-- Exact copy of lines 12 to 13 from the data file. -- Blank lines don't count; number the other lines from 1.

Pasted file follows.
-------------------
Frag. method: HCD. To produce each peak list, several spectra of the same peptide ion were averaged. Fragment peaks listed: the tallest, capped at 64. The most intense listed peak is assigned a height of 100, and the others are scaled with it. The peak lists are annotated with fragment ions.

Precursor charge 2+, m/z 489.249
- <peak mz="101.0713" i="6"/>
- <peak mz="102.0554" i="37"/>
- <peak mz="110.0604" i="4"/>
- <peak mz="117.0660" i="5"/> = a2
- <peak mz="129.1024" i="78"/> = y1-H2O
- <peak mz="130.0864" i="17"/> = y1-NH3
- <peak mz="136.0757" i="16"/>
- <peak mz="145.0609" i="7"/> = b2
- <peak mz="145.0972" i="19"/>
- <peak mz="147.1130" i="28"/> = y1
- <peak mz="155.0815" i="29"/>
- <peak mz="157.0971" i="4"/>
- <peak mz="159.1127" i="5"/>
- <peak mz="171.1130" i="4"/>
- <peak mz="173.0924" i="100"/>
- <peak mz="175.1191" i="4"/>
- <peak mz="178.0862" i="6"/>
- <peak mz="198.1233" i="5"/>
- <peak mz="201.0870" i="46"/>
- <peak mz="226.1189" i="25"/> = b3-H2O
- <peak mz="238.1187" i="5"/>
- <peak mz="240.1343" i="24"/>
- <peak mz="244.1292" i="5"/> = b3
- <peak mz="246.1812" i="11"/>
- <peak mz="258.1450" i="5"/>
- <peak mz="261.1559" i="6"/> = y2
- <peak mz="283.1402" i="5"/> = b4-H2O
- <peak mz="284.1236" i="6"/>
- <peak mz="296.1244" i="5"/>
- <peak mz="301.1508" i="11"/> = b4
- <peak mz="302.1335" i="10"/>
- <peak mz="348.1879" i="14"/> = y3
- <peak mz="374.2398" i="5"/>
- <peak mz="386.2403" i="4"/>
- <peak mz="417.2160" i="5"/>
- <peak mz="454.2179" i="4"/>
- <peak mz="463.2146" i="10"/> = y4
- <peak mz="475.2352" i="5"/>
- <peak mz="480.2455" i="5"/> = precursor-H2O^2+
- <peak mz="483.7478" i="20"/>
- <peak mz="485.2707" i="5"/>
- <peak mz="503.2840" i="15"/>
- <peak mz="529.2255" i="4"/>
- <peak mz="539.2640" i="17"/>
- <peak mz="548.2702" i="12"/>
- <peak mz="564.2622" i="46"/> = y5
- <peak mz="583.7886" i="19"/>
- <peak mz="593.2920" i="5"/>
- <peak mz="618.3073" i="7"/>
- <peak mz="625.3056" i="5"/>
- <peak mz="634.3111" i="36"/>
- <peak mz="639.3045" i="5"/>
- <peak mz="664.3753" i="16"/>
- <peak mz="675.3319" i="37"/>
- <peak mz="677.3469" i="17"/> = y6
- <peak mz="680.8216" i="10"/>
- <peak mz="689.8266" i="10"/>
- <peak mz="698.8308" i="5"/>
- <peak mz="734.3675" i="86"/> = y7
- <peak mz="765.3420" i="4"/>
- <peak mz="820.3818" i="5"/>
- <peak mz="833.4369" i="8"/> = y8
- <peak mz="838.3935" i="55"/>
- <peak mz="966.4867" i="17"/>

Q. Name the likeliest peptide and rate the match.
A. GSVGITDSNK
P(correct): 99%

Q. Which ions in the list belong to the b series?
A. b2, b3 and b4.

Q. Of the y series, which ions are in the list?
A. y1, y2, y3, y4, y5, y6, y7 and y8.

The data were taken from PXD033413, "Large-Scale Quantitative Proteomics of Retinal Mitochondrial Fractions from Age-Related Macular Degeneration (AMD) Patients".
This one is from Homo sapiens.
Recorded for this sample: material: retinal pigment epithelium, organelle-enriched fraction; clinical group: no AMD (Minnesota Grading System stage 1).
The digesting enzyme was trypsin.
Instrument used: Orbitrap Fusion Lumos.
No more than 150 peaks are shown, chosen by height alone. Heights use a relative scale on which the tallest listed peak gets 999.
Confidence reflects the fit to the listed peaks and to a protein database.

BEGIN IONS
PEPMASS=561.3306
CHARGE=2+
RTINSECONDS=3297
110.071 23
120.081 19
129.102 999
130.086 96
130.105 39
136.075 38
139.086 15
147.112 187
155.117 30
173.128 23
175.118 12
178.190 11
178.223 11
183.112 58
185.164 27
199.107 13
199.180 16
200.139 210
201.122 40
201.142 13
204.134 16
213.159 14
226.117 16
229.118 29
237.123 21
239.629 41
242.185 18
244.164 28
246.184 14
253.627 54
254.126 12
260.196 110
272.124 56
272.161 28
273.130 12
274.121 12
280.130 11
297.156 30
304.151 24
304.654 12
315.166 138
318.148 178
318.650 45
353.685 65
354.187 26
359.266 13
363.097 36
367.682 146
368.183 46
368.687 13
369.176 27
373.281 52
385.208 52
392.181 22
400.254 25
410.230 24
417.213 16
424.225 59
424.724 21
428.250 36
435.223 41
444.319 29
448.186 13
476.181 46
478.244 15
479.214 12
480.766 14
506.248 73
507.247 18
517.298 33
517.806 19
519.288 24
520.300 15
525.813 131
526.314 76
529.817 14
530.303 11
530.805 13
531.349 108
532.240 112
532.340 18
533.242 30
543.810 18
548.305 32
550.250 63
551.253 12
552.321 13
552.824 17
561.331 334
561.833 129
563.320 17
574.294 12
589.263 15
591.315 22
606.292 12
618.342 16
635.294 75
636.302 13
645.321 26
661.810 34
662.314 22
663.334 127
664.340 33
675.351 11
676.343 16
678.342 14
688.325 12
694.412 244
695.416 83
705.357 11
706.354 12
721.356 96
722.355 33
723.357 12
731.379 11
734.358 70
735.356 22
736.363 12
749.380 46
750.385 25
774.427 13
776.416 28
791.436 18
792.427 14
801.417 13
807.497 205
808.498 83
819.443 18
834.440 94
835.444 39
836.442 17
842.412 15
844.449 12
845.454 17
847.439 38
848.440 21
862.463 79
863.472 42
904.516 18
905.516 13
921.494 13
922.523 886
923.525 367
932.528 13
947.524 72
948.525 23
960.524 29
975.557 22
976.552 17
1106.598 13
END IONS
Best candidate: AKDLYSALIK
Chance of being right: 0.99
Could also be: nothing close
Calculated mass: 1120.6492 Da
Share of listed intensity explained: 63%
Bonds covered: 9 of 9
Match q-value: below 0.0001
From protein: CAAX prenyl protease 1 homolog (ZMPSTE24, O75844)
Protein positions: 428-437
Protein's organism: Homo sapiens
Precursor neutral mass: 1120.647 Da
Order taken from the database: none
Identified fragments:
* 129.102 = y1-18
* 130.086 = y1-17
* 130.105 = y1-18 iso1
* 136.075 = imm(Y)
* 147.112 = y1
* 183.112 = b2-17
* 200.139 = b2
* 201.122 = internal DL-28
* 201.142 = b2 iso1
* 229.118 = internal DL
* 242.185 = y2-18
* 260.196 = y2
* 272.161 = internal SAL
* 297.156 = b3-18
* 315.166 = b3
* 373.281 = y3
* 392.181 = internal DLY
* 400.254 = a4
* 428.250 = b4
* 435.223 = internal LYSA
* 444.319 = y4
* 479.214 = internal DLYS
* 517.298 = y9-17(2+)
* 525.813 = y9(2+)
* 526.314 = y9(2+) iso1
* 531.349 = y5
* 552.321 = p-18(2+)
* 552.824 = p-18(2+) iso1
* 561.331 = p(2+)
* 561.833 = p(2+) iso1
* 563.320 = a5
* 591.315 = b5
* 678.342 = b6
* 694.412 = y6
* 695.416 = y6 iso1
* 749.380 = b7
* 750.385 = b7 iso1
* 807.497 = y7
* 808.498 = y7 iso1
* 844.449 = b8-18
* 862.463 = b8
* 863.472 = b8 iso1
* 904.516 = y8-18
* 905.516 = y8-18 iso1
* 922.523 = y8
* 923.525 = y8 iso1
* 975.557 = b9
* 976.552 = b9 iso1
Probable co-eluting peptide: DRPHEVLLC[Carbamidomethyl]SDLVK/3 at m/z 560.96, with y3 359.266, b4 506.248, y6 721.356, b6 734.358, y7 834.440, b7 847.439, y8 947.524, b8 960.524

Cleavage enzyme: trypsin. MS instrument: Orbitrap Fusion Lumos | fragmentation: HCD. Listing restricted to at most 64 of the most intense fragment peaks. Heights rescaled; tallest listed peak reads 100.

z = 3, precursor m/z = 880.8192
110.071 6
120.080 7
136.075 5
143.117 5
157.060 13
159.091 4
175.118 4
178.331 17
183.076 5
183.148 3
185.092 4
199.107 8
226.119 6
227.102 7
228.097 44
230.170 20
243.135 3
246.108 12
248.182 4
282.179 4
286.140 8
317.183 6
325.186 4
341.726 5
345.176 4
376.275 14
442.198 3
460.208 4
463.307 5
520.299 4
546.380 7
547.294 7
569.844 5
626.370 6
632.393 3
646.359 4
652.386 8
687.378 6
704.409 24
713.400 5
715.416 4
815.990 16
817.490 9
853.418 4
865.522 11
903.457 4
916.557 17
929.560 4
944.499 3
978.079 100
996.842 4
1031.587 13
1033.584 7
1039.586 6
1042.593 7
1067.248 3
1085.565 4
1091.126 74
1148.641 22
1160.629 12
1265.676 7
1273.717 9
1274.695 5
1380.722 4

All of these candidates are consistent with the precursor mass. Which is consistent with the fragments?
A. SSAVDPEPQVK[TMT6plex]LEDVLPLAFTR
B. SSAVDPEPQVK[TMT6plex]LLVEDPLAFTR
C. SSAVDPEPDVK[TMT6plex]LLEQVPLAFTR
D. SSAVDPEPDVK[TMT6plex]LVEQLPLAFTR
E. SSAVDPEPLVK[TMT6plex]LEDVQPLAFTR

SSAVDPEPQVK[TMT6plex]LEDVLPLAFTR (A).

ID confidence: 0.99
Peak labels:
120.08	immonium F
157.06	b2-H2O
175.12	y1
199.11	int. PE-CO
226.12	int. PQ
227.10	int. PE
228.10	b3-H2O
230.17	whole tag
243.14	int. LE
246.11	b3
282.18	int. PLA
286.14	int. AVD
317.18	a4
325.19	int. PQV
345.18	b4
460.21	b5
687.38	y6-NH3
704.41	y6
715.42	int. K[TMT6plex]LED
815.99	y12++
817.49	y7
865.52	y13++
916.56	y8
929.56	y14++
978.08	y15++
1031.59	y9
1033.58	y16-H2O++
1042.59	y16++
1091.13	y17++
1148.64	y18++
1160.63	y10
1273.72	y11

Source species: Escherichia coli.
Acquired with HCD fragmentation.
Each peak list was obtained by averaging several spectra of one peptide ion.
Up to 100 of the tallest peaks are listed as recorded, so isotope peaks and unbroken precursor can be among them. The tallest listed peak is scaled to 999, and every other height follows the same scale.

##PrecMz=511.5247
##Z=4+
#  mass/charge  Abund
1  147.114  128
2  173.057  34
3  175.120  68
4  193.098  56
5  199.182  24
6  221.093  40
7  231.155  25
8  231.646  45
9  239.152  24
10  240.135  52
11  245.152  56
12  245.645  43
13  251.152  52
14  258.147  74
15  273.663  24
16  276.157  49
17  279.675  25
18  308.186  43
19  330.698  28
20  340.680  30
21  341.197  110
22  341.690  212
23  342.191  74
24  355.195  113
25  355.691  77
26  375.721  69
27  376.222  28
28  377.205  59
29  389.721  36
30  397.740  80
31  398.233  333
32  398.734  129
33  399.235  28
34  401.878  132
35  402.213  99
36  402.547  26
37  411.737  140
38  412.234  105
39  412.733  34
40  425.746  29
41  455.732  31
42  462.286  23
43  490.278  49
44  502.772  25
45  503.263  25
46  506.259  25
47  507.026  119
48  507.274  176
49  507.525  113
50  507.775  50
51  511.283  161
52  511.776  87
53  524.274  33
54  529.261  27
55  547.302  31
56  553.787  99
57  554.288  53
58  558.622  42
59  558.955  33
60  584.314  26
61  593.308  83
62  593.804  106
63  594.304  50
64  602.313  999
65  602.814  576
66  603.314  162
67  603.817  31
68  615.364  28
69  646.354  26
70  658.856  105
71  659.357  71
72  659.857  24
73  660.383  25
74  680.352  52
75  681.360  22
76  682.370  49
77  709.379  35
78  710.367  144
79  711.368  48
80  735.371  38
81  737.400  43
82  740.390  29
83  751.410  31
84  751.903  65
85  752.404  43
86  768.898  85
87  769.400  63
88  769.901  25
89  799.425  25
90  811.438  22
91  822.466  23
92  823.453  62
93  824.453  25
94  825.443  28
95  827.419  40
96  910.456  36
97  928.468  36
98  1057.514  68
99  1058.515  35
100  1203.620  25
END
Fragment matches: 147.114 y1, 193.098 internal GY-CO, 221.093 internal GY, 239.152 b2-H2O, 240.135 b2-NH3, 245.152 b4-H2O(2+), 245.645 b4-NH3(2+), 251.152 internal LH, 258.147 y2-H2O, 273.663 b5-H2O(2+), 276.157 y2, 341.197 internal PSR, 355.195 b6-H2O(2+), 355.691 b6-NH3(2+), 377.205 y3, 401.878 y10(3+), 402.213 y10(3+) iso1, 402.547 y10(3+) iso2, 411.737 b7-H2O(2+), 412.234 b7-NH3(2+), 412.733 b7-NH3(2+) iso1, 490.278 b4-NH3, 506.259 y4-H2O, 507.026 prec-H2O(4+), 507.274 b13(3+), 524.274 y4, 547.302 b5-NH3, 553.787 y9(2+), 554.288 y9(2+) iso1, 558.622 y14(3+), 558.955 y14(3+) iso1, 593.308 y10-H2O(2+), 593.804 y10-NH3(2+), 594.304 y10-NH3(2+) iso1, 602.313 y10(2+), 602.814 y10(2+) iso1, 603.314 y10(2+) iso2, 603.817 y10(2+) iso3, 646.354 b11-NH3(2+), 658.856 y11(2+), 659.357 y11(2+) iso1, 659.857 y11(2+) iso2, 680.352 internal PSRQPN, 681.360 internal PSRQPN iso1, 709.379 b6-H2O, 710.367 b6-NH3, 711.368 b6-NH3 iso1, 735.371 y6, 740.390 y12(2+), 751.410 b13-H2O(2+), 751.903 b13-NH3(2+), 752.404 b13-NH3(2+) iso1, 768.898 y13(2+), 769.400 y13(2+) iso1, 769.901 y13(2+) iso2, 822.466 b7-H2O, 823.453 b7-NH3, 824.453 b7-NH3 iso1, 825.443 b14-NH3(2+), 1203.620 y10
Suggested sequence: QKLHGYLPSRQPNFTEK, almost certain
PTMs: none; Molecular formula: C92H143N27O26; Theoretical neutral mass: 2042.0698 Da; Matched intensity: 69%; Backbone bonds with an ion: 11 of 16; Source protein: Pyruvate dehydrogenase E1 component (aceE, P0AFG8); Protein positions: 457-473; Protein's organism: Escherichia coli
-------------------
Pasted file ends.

- <peak mz="147.1130" i="28"/> = y1
- <peak mz="155.0815" i="29"/>